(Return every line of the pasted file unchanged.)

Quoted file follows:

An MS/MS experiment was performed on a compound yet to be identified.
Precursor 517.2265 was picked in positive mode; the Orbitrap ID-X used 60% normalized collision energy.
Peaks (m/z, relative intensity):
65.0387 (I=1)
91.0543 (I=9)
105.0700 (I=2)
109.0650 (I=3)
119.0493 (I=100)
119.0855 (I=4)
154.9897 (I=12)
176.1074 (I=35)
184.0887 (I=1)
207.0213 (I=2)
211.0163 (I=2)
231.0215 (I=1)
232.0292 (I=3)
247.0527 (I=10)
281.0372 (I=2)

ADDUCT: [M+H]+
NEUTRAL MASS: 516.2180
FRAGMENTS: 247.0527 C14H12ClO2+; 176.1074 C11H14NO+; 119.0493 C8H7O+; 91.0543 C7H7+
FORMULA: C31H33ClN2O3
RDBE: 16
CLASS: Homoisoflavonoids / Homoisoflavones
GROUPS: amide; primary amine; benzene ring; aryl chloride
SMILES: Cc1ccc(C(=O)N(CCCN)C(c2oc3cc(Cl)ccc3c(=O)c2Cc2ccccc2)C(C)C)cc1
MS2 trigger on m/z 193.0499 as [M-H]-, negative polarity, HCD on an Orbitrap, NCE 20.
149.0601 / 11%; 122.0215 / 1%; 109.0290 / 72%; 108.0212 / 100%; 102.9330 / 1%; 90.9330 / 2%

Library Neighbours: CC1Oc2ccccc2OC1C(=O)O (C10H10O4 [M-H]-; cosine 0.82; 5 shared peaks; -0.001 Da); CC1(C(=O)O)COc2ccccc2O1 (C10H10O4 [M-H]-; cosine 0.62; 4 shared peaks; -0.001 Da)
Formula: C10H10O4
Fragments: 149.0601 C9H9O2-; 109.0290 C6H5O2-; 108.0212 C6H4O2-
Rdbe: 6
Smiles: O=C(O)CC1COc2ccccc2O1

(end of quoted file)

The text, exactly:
An MS/MS experiment was performed on a compound yet to be identified.
Precursor 517.2265 was picked in positive mode; the Orbitrap ID-X used 60% normalized collision energy.
Peaks (m/z, relative intensity):
65.0387 (I=1)
91.0543 (I=9)
105.0700 (I=2)
109.0650 (I=3)
119.0493 (I=100)
119.0855 (I=4)
154.9897 (I=12)
176.1074 (I=35)
184.0887 (I=1)
207.0213 (I=2)
211.0163 (I=2)
231.0215 (I=1)
232.0292 (I=3)
247.0527 (I=10)
281.0372 (I=2)

ADDUCT: [M+H]+
NEUTRAL MASS: 516.2180
FRAGMENTS: 247.0527 C14H12ClO2+; 176.1074 C11H14NO+; 119.0493 C8H7O+; 91.0543 C7H7+
FORMULA: C31H33ClN2O3
RDBE: 16
CLASS: Homoisoflavonoids / Homoisoflavones
GROUPS: amide; primary amine; benzene ring; aryl chloride
SMILES: Cc1ccc(C(=O)N(CCCN)C(c2oc3cc(Cl)ccc3c(=O)c2Cc2ccccc2)C(C)C)cc1
MS2 trigger on m/z 193.0499 as [M-H]-, negative polarity, HCD on an Orbitrap, NCE 20.
149.0601 / 11%; 122.0215 / 1%; 109.0290 / 72%; 108.0212 / 100%; 102.9330 / 1%; 90.9330 / 2%

Library Neighbours: CC1Oc2ccccc2OC1C(=O)O (C10H10O4 [M-H]-; cosine 0.82; 5 shared peaks; -0.001 Da); CC1(C(=O)O)COc2ccccc2O1 (C10H10O4 [M-H]-; cosine 0.62; 4 shared peaks; -0.001 Da)
Formula: C10H10O4
Fragments: 149.0601 C9H9O2-; 109.0290 C6H5O2-; 108.0212 C6H4O2-
Rdbe: 6
Smiles: O=C(O)CC1COc2ccccc2O1